The social media

The timing of the great game changing election coincided purely fortuitously with the end of my gloomy search for an outlet for my opinions. This search had brought me to the last chance saloon – The Social Media.

I had made arrangements just prior to the general election to publish my views via a Blog – Holdenforth.

I was assured by those in the know – that is just about everyone apart from me – that social media were the future, that the days of Murdoch and his fellow conventional media moguls were numbered. I was also informed that even the BBC was not immune to these sea changes, that its influence was waning and that its days of dominance were over.

It was said that young voters, hitherto supine in the national political arena, had warmed to and opted for Mr Corbyn. And these striplings were said to comprise by far the greater part of the social media users.

So – on the basis that if you can’t beat them then join them – I got my show on the road.

I was not troubled by the arcane complexities of setting up a blog – that was all done for me by my son. The Holdenforth blog operates via a system whereby I send material by e mail for inclusion in the Blog and my son does the rest, including checking to remove errors and solecisms. (The editor would like to point out at this stage that this is done on a best efforts basis and apologises profusely for any errors and solecisms that slip through the net.)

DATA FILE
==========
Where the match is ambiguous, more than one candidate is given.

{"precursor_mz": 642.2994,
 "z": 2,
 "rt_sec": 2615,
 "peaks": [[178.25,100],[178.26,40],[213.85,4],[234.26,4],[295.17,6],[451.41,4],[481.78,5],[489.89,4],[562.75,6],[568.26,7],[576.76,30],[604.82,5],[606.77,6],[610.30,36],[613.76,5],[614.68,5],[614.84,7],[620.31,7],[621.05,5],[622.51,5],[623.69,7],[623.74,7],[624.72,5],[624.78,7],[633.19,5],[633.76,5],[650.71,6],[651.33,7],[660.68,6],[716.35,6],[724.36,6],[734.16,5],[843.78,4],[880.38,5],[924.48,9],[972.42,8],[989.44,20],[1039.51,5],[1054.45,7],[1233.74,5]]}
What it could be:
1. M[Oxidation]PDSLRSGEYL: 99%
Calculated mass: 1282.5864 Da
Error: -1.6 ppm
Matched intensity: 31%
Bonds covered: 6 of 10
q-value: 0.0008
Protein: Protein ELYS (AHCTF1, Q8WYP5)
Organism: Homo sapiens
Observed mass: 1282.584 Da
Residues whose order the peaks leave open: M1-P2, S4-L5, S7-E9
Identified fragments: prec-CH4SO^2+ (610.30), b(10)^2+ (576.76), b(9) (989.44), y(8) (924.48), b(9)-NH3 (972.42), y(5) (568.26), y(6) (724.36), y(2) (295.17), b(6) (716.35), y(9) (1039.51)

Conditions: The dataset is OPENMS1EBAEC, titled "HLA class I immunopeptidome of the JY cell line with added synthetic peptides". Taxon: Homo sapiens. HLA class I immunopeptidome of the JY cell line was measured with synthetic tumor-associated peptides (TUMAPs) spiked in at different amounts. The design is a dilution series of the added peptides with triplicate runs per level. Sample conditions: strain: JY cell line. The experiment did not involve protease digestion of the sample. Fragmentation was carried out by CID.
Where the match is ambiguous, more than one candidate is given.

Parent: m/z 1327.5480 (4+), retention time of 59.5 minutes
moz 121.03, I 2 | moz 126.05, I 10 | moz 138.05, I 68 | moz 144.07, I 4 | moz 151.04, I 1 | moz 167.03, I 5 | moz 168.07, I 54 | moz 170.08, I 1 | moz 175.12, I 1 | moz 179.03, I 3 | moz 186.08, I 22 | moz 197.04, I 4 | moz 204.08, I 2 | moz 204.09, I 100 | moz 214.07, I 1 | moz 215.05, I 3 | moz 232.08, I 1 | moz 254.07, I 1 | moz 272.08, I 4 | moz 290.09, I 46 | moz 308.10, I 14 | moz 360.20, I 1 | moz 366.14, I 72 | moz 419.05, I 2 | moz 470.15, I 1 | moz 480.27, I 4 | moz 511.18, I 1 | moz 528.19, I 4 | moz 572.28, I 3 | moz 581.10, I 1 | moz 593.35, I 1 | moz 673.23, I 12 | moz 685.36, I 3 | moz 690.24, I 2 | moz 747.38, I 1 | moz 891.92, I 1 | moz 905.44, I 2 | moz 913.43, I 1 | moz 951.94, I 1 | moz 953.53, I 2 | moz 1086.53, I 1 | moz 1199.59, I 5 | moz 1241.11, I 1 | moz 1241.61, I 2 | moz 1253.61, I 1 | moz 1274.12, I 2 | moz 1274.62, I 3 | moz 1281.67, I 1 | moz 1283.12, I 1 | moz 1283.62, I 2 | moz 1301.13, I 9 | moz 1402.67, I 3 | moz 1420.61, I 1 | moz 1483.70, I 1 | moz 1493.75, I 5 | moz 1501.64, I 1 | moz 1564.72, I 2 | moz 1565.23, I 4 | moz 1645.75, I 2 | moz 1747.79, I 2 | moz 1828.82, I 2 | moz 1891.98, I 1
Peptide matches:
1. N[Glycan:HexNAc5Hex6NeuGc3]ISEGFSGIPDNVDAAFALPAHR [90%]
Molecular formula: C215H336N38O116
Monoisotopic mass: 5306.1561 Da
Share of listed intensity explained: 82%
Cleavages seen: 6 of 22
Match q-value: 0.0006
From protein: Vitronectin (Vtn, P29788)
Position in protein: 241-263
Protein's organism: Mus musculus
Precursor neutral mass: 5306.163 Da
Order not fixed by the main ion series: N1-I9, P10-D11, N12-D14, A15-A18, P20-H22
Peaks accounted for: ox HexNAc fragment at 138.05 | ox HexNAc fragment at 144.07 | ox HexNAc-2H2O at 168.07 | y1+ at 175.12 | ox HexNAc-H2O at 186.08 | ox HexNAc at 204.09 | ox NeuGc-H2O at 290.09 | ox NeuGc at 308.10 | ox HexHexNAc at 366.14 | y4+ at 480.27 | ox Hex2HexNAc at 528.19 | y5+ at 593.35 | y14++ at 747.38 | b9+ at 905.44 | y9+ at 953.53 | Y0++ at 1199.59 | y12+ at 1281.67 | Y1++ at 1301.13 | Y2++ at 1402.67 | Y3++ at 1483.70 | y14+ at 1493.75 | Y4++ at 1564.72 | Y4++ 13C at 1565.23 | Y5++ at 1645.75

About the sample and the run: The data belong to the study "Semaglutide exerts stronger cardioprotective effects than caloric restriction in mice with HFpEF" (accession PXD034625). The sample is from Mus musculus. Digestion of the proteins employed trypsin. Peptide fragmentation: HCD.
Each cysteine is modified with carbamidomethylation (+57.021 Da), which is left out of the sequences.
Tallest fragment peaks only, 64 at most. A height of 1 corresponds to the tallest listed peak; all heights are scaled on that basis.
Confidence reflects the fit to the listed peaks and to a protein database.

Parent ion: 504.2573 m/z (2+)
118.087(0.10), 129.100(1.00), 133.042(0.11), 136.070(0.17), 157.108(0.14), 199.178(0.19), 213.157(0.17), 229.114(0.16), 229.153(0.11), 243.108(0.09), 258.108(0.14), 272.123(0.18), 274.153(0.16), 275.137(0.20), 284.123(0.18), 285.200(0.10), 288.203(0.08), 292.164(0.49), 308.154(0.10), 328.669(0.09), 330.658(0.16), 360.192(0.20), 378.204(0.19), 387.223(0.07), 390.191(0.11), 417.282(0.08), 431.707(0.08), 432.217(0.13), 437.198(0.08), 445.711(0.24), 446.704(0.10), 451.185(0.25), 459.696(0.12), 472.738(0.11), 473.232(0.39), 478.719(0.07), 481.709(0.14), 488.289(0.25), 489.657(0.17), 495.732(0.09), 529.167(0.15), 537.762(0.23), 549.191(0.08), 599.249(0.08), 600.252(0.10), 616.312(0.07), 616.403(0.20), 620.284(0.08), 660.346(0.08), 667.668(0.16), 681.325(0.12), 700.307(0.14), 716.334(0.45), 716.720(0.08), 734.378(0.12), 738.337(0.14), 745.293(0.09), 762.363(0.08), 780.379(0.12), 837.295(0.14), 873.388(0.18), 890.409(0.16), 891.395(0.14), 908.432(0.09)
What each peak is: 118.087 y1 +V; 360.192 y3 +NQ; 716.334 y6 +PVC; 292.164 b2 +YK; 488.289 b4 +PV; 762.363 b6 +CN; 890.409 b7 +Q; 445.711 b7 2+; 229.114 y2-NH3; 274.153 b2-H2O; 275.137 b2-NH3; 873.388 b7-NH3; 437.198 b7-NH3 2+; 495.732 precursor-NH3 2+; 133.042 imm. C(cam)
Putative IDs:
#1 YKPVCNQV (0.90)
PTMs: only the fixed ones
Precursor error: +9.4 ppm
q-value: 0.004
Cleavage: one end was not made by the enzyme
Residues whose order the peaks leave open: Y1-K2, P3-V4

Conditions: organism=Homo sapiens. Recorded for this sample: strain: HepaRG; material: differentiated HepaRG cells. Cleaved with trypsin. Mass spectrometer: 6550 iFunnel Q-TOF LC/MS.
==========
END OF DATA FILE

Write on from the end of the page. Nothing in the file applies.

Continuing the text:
For me, the great advantage of a blog as opposed to conventional publication is that I can say exactly what I like – a great relief who one who has been inhibited throughout his life by a succession of constraints imposed by those set in authority over me.

A wonderful feeling of liberation!

Mr Trump and the social media

The Trump world was more like – let’s say a lot of different things, they don’t even need to be coherent, and observe through the wonderful new platforms that allow you to observe how people respond and observe what works —”

“That the Republicans didn’t lose the can be attributed in large measure  to their expert manipulation of social media– Donald Trump is our first Face book president”

“What our Facebook president has discovered is that it actually pays only to please some of the people some of the time. The rest simply don’t count.”

The above quotes were taken from “How he used Facebook to win”  by Sue Halpern in the New York Review of Books, June 8, 2017. 

The addiction of Mr Trump to social media in general and to Twitter in particular had long been noted, and this aspect of his communications preferences became more and more pronounced as the USA presidential campaign proceeded.

Veteran pundits predicted that his addiction for the unusual – indeed unprecedented -communications approach via social media would decline in the unlikely event that he were to win the election.

He did win, but his preference for communication via Twitter has, if anything, increased. His terse pronouncements add daily to the delight of his followers and to the dismay of his opponents – numerically roughly equal.

For my part I took and take the view that if social media are good enough for Mr Trump then they are good enough for me.